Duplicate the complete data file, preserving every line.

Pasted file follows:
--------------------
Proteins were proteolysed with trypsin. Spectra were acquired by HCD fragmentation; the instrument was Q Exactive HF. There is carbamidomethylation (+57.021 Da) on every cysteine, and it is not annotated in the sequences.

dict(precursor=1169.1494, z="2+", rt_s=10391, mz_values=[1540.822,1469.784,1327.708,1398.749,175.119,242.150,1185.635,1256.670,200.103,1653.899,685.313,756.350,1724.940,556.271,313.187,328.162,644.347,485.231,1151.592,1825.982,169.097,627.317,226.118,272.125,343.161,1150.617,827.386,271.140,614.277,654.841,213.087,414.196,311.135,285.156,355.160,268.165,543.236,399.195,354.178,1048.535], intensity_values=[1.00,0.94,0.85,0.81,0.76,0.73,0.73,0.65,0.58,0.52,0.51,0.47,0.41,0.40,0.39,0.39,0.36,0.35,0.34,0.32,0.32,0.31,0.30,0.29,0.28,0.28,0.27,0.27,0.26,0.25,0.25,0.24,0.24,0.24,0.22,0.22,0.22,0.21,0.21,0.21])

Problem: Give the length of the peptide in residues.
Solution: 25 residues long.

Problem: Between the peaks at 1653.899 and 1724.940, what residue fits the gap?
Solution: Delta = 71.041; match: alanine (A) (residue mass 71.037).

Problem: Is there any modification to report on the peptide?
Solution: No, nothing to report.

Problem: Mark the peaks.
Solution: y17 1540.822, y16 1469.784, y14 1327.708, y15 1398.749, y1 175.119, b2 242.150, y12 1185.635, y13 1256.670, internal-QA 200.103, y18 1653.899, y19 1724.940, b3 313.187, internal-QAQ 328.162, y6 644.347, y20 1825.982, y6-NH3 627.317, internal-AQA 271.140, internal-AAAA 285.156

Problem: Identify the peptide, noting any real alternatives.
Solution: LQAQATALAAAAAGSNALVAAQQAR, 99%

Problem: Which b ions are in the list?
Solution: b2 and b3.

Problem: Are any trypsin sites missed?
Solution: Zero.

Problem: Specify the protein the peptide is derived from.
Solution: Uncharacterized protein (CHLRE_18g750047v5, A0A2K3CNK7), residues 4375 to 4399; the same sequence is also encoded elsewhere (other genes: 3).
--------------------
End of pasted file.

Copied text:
Proteins were proteolysed with trypsin. Spectra were acquired by HCD fragmentation; the instrument was Q Exactive HF. There is carbamidomethylation (+57.021 Da) on every cysteine, and it is not annotated in the sequences.

dict(precursor=1169.1494, z="2+", rt_s=10391, mz_values=[1540.822,1469.784,1327.708,1398.749,175.119,242.150,1185.635,1256.670,200.103,1653.899,685.313,756.350,1724.940,556.271,313.187,328.162,644.347,485.231,1151.592,1825.982,169.097,627.317,226.118,272.125,343.161,1150.617,827.386,271.140,614.277,654.841,213.087,414.196,311.135,285.156,355.160,268.165,543.236,399.195,354.178,1048.535], intensity_values=[1.00,0.94,0.85,0.81,0.76,0.73,0.73,0.65,0.58,0.52,0.51,0.47,0.41,0.40,0.39,0.39,0.36,0.35,0.34,0.32,0.32,0.31,0.30,0.29,0.28,0.28,0.27,0.27,0.26,0.25,0.25,0.24,0.24,0.24,0.22,0.22,0.22,0.21,0.21,0.21])

Problem: Give the length of the peptide in residues.
Solution: 25 residues long.

Problem: Between the peaks at 1653.899 and 1724.940, what residue fits the gap?
Solution: Delta = 71.041; match: alanine (A) (residue mass 71.037).

Problem: Is there any modification to report on the peptide?
Solution: No, nothing to report.

Problem: Mark the peaks.
Solution: y17 1540.822, y16 1469.784, y14 1327.708, y15 1398.749, y1 175.119, b2 242.150, y12 1185.635, y13 1256.670, internal-QA 200.103, y18 1653.899, y19 1724.940, b3 313.187, internal-QAQ 328.162, y6 644.347, y20 1825.982, y6-NH3 627.317, internal-AQA 271.140, internal-AAAA 285.156

Problem: Identify the peptide, noting any real alternatives.
Solution: LQAQATALAAAAAGSNALVAAQQAR, 99%

Problem: Which b ions are in the list?
Solution: b2 and b3.

Problem: Are any trypsin sites missed?
Solution: Zero.

Problem: Specify the protein the peptide is derived from.
Solution: Uncharacterized protein (CHLRE_18g750047v5, A0A2K3CNK7), residues 4375 to 4399; the same sequence is also encoded elsewhere (other genes: 3).